My Fans, All Two Of You

By Serdar Yegulalp on 2017-09-02 12:00:00 No comments

Steve and I were talking about the way Blizzard has cultivated an absolutely frothing level of devoting in the fans for Overwatch. It's to the point where a character that is only shown in passing on a poster suddenly inspires fanart and cosplay.

MENTAL EXERCISE FOR THE READER: You have just created something that inspires this level of fervent response from your fans. How do you feel about it?

MENTAL EXERCISE FOR THE READER #2: Did you automatically assume that response was positive?

I don't have a big fanbase. There's a lady I know in Alaska (I think she's still there, at least) who is a massive fan of Flight Of The Vajra. There's friends, and friends of friends, and some of the folks who hooked up with me at conventions.

It's a small pool of people, and it's small by design.

I've talked before about how this is both a boon and a bust. It's a boon because it means I don't have to worry about disappointing zillions of people by saying one word wrong. I don't lose a lot of sleep wondering if I'm going to wake up and find beheaded rubber chickens hitting my front door or what have you. The fact that the circle is as small as it is tends to mean most of the people in it are not loonies, and that if they are, it's easy to distance myself from them.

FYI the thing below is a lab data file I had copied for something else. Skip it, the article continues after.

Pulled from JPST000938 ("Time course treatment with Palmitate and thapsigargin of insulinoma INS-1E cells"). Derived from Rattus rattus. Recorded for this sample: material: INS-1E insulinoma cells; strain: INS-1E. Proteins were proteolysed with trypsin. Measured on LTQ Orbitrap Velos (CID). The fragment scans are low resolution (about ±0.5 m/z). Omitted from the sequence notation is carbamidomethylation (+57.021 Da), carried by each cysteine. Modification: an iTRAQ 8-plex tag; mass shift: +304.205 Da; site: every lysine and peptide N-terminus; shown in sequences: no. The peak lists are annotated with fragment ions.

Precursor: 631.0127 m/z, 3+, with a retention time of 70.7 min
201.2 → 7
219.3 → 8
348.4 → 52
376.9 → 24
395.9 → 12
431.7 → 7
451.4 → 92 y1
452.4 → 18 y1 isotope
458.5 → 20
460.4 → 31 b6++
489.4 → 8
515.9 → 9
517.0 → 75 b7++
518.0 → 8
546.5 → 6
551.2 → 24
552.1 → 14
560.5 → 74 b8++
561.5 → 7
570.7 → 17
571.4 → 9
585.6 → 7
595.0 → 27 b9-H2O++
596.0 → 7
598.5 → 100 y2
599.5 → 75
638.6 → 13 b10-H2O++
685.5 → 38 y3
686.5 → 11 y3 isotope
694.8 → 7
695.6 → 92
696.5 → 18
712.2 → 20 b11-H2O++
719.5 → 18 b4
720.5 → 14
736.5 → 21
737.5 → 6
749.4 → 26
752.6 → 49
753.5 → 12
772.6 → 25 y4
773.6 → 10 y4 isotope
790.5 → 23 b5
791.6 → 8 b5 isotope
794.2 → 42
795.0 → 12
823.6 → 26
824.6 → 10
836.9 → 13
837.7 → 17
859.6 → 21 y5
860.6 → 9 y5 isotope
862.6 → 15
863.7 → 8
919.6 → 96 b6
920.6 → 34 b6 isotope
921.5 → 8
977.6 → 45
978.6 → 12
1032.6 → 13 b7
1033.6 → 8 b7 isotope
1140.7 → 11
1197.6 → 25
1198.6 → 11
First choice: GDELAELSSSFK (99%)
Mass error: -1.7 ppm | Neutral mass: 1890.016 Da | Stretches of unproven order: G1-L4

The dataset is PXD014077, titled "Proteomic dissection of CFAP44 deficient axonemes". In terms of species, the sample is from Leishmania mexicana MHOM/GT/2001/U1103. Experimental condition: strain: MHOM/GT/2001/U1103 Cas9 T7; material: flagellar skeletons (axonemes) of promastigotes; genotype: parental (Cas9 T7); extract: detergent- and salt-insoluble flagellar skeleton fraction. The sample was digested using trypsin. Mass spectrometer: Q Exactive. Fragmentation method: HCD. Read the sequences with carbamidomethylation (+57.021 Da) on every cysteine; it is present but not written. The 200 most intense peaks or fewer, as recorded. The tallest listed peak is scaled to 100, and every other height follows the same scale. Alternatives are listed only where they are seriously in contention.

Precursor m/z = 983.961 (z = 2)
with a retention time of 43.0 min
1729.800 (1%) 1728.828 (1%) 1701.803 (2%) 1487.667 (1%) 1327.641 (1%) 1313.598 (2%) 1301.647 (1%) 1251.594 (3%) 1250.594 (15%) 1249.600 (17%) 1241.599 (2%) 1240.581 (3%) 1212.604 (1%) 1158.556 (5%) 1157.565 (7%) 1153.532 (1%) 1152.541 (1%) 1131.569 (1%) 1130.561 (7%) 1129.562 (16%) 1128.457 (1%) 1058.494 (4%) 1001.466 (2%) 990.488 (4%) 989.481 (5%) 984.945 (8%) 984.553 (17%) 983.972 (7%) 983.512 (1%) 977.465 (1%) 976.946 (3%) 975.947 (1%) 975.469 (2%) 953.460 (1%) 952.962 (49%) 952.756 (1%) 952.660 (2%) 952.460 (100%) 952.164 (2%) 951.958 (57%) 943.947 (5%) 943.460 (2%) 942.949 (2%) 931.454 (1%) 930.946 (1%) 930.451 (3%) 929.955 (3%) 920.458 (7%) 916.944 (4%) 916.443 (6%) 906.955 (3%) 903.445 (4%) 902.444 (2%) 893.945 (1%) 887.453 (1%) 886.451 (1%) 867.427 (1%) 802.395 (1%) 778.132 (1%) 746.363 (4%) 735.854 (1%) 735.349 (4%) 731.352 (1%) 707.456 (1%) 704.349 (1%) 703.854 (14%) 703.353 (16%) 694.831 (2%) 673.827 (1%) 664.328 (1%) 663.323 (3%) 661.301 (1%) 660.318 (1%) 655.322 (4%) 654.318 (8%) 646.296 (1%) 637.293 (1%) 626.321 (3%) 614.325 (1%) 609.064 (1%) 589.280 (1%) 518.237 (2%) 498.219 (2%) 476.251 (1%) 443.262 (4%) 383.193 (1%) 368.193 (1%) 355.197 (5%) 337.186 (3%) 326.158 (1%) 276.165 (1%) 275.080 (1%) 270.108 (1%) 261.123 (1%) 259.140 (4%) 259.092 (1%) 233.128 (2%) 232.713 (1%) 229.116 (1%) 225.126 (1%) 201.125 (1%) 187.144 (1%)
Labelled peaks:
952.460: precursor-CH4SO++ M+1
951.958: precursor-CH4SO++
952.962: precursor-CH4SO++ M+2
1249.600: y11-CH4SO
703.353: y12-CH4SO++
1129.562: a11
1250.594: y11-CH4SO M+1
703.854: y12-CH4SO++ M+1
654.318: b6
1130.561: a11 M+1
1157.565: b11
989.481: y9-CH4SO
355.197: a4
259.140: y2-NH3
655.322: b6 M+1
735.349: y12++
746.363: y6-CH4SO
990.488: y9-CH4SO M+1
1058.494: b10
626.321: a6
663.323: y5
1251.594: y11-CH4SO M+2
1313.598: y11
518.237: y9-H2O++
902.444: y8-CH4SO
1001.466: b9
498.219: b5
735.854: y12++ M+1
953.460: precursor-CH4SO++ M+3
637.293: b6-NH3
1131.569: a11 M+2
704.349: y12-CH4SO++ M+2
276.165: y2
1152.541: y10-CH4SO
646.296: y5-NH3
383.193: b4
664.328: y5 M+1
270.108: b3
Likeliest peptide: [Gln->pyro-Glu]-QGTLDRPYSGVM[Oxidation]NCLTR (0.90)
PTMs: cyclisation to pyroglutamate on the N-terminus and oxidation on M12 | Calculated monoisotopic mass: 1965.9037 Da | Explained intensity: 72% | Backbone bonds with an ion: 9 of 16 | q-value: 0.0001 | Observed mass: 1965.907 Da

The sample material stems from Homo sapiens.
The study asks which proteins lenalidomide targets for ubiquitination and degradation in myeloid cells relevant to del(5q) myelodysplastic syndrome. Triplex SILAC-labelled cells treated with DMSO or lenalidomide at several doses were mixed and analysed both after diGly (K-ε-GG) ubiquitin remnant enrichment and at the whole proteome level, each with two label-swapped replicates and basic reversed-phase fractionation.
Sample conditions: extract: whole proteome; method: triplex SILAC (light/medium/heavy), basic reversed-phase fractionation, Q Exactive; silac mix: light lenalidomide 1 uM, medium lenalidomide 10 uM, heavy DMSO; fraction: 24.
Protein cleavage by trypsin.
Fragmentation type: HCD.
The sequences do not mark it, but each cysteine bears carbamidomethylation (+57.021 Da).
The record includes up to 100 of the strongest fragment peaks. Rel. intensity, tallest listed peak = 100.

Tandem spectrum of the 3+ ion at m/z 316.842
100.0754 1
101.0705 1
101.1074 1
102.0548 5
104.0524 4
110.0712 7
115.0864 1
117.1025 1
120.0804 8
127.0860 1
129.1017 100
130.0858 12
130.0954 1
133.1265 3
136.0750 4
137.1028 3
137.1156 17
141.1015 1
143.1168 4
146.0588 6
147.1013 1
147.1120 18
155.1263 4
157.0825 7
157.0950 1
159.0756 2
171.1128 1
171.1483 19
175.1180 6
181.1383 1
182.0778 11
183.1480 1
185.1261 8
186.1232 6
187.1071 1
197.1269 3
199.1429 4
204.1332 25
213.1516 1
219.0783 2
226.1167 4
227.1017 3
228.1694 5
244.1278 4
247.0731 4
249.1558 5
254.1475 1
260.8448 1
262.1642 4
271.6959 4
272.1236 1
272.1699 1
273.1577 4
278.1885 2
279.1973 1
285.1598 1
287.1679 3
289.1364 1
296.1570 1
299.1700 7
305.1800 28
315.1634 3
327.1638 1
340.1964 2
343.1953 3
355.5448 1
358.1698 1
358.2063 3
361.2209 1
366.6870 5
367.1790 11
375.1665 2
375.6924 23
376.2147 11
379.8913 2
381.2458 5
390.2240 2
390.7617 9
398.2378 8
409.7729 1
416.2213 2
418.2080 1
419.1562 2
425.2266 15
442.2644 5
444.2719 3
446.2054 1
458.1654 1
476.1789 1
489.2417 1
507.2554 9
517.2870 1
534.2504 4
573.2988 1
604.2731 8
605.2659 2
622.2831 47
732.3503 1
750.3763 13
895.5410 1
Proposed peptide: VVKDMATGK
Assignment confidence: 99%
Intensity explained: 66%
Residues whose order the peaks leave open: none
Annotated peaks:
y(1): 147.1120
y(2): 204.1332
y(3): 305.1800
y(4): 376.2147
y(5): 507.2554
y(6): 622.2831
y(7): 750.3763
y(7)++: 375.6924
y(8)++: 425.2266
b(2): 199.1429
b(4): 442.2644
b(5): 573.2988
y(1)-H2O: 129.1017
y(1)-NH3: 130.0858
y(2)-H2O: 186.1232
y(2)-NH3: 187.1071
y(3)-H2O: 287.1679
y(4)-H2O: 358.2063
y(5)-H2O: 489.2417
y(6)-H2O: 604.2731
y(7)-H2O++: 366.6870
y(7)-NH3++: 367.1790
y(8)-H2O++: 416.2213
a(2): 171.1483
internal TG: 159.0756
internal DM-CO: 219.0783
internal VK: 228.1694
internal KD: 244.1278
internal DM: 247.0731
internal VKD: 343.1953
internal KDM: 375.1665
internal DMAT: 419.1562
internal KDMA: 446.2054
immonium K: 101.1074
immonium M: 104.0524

The bust is in that I don't get much in the way of feedback. Sometimes you want to know that what you're doing isn't terminally stupid or horribly offensive. But then again, if the pool of folks you've cultivated is a good one, they'll tell you — and they tend to do these things in a much more controlled, private, polite way than if you're a "name" of any kind.

I also don't make much money, if anything, from this work. But I never set out to do this stuff because I thought I could make a full-blown way of life out of it. Okay, small lie there: I did, at one point ... until I found out I was already far better off, financially speaking, in the line of work I was already in. No point in trading up a good thing. I don't want to write as a full-time job, because then I turn something I love into a duty, and I yoke my financial success to the fickleness of peoples' tastes. Bad ideas all around.

Also, I keep coming back to the whole notion of how much responsibility you want to assume through your creative work. I'm not crazy about the idea of tons and tons of people suddenly latching onto something I've done. For one, if they do so, it's not mine anymore but theirs — although I've been cultivating the assumption that as soon as I type THE END the thing in question isn't really mine anymore to begin with. The smaller the number of people who want to make it theirs, the better a chance I have not of wresting it back from them, but understanding what it is about the work they have come to make theirs in the first place.

I don't ask for much, and again, that is by design.